The vote on Bukhari’s ratification resulted in two directors in favour, one against, and seven abstentions. After some confusion of whether this motion failed or not due to the number of abstentions, Chair Caitlin Campisi ruled that the motion passed. Campisi is a former Internal Commissioner who was disqualified when she ran for re-election in 2016. She is the current Executive Director of U of T’s Association of Part-time Undergraduate Students.

Some board members have called for a re-vote because of confusion concerning abstentions. Lagman said that she was in the washroom, and so she was not able to vote.

Campisi said that according to Robert’s Rules of Order, only those who voted in favour of the vote could motion for a re-vote. In the end, the motion still carried.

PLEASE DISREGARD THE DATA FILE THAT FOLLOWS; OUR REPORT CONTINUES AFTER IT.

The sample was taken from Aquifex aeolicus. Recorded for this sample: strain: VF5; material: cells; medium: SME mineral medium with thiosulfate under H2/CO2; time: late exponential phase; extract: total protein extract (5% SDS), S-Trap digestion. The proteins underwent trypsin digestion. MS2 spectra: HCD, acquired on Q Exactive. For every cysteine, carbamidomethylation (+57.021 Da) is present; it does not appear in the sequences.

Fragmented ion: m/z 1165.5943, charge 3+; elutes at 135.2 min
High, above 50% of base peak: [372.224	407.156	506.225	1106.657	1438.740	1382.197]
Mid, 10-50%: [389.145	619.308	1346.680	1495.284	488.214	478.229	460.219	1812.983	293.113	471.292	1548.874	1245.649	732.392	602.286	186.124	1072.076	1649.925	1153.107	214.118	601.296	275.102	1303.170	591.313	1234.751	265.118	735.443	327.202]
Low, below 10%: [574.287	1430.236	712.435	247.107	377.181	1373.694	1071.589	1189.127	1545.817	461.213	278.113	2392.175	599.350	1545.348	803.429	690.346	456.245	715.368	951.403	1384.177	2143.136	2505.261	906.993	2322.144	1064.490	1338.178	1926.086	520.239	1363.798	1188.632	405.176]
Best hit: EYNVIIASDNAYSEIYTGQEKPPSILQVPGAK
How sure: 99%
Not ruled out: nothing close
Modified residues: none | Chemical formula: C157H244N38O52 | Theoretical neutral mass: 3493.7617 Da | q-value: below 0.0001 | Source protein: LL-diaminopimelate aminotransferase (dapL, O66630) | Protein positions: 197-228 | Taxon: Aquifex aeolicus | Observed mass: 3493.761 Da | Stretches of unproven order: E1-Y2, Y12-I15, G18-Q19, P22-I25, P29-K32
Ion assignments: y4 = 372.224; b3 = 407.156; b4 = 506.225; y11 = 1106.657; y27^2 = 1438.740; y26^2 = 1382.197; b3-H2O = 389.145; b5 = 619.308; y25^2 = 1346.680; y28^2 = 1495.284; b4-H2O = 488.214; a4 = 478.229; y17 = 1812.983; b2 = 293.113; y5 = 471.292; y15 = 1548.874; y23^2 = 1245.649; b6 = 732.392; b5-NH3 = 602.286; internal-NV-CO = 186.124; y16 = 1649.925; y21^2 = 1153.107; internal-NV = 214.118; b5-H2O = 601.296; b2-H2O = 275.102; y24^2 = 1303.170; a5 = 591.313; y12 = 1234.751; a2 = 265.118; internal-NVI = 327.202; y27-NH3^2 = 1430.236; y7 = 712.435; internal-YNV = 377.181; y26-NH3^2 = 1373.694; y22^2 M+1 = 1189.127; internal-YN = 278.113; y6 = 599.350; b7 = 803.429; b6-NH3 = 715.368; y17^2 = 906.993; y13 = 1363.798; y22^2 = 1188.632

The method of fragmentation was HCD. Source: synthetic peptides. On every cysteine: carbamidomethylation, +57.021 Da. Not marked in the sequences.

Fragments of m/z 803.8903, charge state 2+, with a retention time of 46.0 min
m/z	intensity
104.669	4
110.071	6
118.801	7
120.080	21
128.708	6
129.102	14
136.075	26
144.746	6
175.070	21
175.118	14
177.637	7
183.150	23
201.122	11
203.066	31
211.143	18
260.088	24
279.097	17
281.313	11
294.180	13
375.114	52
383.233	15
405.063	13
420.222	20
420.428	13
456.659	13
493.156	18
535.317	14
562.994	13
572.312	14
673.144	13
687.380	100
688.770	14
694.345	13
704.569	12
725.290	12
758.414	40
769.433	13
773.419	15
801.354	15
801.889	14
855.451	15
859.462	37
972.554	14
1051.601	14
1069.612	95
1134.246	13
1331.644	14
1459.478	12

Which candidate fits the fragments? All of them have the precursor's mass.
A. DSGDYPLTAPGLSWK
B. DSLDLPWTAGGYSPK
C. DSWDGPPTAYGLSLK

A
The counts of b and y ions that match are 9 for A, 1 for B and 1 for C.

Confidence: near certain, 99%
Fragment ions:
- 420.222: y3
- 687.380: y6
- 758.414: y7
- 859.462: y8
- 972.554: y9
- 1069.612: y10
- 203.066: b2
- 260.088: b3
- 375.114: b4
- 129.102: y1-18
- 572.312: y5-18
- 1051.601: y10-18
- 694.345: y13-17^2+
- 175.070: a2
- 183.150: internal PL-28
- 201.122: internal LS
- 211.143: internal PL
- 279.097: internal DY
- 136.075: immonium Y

“This report was written to the best of my ability and time,” says CRO

The Chief Returning Officer’s (CRO) report was prepared and presented by CRO Philip Scibor. However, long discussions and debates arose due to the fact that the report only included an overview of the elections process.

Scibor noted in his report that he will later submit another report on the problems faced with the current Elections Procedure Code (EPC). In the second report, he “hopes that the incoming Board of Directors will take these concerns into consideration and strive to update the SCSU EPC in a way that will allow for a smoother election process.”

“How can the board ratify a report where [it lacks] main details, which are the challenges in the elections, which will determine whether the election was democratic, or if there should be a re-election?” said Yazdanian.